While I love AI as competitors, I don't like AI as allies. Pathfinding, accuracy and such are common issues... but that's not why I hate AI companions.
I generally prefer not to have an AI companion, regardless of implementation, because the AI acts independently of my playstyle and impulsive decisions... thereby interfering.
For example, I might want to be stealthy, snapping necks or sniping from afar. The oblivious AI draws the enemies attention by not hiding, even going in guns blazing.
To a degree, this is avoidable. But the amount of planning and coding (and trial-and-error) required for an AI companion to regularly recognize and adapt to the many possible player behaviors is daunting. And in most action games, all it takes is a moment's hesitation for a companion to disrupt the player's gameplay.
For example, say the player is moving forward when an enemy suddenly comes from around a structure and into view. The player immediately falls prone to avoid detection, but the AI must wait for the player to act to know if he will go prone or charge and shoot. That moment's hesitation gets them spotted and now the player is forced to engage. I'm sure you can imagine any number of similar scenarios where a second's hesitation is a second too long.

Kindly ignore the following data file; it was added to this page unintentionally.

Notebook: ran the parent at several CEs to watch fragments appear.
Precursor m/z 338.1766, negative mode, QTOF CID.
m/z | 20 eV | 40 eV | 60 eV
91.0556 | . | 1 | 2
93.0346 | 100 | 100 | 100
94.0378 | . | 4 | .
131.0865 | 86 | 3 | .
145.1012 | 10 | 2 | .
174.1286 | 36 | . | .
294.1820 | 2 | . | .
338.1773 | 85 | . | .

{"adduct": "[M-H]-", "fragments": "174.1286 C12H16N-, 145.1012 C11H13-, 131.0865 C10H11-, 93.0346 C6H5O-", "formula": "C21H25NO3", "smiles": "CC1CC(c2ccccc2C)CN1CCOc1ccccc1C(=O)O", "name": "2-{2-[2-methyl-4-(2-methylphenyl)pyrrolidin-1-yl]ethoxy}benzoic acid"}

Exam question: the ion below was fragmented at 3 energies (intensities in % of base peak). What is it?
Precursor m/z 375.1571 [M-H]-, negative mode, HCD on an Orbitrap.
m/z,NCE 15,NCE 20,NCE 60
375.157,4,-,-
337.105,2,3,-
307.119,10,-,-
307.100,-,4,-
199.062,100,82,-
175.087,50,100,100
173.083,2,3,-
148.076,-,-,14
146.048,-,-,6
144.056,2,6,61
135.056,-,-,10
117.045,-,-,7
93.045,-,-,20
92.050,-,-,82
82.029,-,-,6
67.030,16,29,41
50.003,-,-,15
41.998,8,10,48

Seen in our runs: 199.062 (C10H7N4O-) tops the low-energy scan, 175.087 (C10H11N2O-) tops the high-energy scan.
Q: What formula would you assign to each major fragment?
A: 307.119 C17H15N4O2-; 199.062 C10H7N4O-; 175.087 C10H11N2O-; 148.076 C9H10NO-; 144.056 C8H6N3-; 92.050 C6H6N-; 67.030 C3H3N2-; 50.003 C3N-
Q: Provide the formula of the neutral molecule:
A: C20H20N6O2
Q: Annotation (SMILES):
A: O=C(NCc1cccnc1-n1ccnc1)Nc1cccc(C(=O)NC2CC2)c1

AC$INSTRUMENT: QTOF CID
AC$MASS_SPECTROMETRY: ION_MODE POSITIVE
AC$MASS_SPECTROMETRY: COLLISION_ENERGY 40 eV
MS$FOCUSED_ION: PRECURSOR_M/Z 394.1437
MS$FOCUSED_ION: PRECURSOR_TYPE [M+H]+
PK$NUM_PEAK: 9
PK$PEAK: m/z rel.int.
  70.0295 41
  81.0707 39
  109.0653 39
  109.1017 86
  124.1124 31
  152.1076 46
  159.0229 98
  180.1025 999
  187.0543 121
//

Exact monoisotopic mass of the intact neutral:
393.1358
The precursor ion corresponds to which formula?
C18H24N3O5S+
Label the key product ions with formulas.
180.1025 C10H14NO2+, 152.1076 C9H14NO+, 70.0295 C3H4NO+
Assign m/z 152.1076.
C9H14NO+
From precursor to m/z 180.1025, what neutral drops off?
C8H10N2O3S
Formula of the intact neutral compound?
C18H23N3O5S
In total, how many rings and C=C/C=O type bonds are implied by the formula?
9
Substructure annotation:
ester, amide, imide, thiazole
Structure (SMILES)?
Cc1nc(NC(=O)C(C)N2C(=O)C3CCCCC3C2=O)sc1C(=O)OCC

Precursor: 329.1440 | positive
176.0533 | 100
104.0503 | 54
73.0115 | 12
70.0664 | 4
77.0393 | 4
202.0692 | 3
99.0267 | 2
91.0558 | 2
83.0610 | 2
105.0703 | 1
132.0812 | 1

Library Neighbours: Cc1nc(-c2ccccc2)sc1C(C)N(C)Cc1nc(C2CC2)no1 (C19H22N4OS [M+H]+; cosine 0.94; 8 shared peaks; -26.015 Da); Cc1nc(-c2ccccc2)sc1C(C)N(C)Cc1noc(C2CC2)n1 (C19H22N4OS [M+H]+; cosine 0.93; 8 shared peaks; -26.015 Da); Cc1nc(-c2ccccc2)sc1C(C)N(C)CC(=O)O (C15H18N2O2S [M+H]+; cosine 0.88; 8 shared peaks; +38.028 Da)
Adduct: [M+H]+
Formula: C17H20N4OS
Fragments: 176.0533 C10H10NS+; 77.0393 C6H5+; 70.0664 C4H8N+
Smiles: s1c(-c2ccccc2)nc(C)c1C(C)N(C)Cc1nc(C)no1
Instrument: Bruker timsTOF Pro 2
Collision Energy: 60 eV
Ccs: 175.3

Of course, there is some hope. Neverwinter Nights let players choose basic AI behavior, in the vein of "Stay [x] far from me" or "Use your [ranged/melee] weapon". I'm surprised that sort of feature hasn't been included in many other games... particularly FPS games.
It's common in squad-based games for the player to be able to give direct orders like "Go there" or "Focus on that target". Being able to adapt an NPC companion's general style and/or gear would be nice. Yes, being able to select from different companions allows this to a degree. But that's painting in broad strokes. We can do better.